To Messi or not to Messi? That is the question

Posted by Francesc Tomas

The search for Wembley glory continues: Barcelona will face Paris Saint-Germain at Camp Nou in the return leg of the quarterfinals of the Champions League on Wednesday in a highly anticipated clash that potentially could make or break the host's season.

Having comfortably led La Liga for far too many weeks for fans to be too hyped-up about it, there is simply no question that the prospect of lifting the club's fifth Orejona (big-eared) trophy in London has become Barca's ultimate ambition, the icing on the cake.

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It is obvious that the main talking point ahead of the game is whether Lionel Messi will be available for selection. Personally, I am against forcing the four-time Ballon d'Or winner on to the team unless doctors are fully confident he has successfully completed the required recovery process.

As the Argentine wizard knows full well from adversity experienced during the earlier part of his professional career, muscular injuries can turn quickly from bad to worse unless enough time is given for them to heal.

Sure, La Pulga clearly poses Barcelona's main goal-scoring threat, and it would be ideal to have him back to face the French millionaires, but it would be unreasonable to expect him to play every second of the game after returning from injury.

The improved performances of Cesc Fabregas and Alexis Sanchez against Mallorca on Sunday also suggest the Blaugranas actually can win comfortably without their top scorer, which reassured doubters of the undeniable quality of the squad as a whole.

While I expect Les Parisiens' back line to be much more aggressive, better organized and more focused than Mallorca's, the fact the Fabregas-Sanchez partnership functioned so well can only be understood as a step in the right direction, a glimmer of hope.

Personally, I would field a starting 11 without Messi, leaving him on the bench and only bring him on as a substitute if strictly necessary. All reasonable precautions must be taken to ensure La Pulga's long-term well-being, as he still has many more glorious years and hopefully hundreds of more goals to score for the Blaugrana.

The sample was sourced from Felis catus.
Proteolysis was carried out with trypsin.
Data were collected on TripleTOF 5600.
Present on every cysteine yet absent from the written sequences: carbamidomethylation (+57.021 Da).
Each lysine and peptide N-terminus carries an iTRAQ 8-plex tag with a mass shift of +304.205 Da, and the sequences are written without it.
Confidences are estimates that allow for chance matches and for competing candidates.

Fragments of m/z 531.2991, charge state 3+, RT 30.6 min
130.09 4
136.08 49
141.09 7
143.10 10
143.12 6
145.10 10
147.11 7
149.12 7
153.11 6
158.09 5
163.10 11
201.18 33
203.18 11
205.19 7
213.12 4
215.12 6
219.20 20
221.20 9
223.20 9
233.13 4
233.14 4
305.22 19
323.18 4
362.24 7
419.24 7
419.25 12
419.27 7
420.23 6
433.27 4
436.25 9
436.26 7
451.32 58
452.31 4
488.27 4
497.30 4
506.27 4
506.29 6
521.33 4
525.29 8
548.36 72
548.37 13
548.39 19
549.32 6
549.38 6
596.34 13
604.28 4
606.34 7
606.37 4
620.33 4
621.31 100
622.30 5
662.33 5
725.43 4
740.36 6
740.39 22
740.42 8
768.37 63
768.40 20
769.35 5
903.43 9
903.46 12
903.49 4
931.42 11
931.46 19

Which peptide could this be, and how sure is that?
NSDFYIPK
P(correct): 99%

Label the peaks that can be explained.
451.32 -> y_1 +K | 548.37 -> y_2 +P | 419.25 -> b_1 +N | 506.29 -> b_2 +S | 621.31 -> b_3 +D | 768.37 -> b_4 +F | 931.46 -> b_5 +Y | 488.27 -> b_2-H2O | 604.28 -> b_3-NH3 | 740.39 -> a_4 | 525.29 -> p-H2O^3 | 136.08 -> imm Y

The defensive conundrum

As it seems to happen at the crucial stages of the season, Barcelona is struggling to consistently field a reliable back line. Ongoing injuries, overall bad luck or, quite bluntly, poor decision-making when building the squad are all factors that may have influenced the current situation. The only truth is that the decisive match against PSG is only hours away and a solution for the "who-will-partner-with-Pique" puzzle is urgently needed.

Carles Puyol and Javier Mascherano are both unavailable, which makes the selection process far more difficult. Adriano's expected recovery makes him an option, but I feel placing a full back in the central position is a step too desperate.

Alex Song has performed well as a defensive midfielder when needed, but looked out of place when slotted into the back line. Dropping Sergio Busquets farther back would work, but the team would then miss his unparalleled ability to connect with more creative players in midfield. Eric Abidal has recovered impressively from major surgery, but after more than a year away from competitive football, the PSG match may come a bit too soon for him to be considered as a starter.

As a result, my preferred choice would be trusting upcoming youngster Marc Bartra once again after he proved his worth against Mallorca in La Liga. The Spanish under-21 international has excelled through the La Masia youth system as a central defender, and the only way for him to improve further is by getting playing time in his preferred position at the highest level -- the time is now.

The Blaugrana board complains to UEFA

As I explained in more detail here, the 2-2 draw at the Parc des Princes in the first leg of the tie was a decent result for Barcelona, considering the team faced one of the most heavily invested squads in world football in front of an incredibly dedicated 48,000-strong crowd.

Having said that, referee Wolfgang Stark's inability to see that Zlatan Ibrahimovic scored from a blatantly clear offside position or even apply basic principles of football (allowing the match to continue despite two injured players being in obvious need of medical assistance) forced Barcelona to officially complain to UEFA about his performance.

Although it is true that the Catalans have tried to remain quiet whenever obvious mistakes were made -- especially during the Pep Guardiola era -- the club believes unacceptable blunders have damaged the team's chances in recent times. Unfortunately, its only remaining option was to make its discontent obvious to those who need to hear.

From a personal point of view, I still feel some things are better left unsaid at the institutional level (especially when the evidence is so blatantly obvious that everyone could see what happened), but understand that the directors are within their rights to highlight mistakes and demand respect for a club that in their eyes has perhaps kept silent about the matter for too long.

Final Word

The Catalans are only three matches from reaching yet another European final, and considering how difficult the journey has been so far, another push toward glory feels necessary. The possibility of improving on an already successful year is too precious to let go.

Barcelona has enough talent to build on the draw in Paris and qualify for the Champions League semifinals without Messi.

Considering all of the points explained above, I would field Victor Valdes on goal; Dani Alves, Gerard Pique, Bartra and Jordi Alba on defense; a midfield with the classic Busquets-Xavi Hernandez-Andres Iniesta triangle, and the highly capable David Villa-Fabregas-Sanchez front line.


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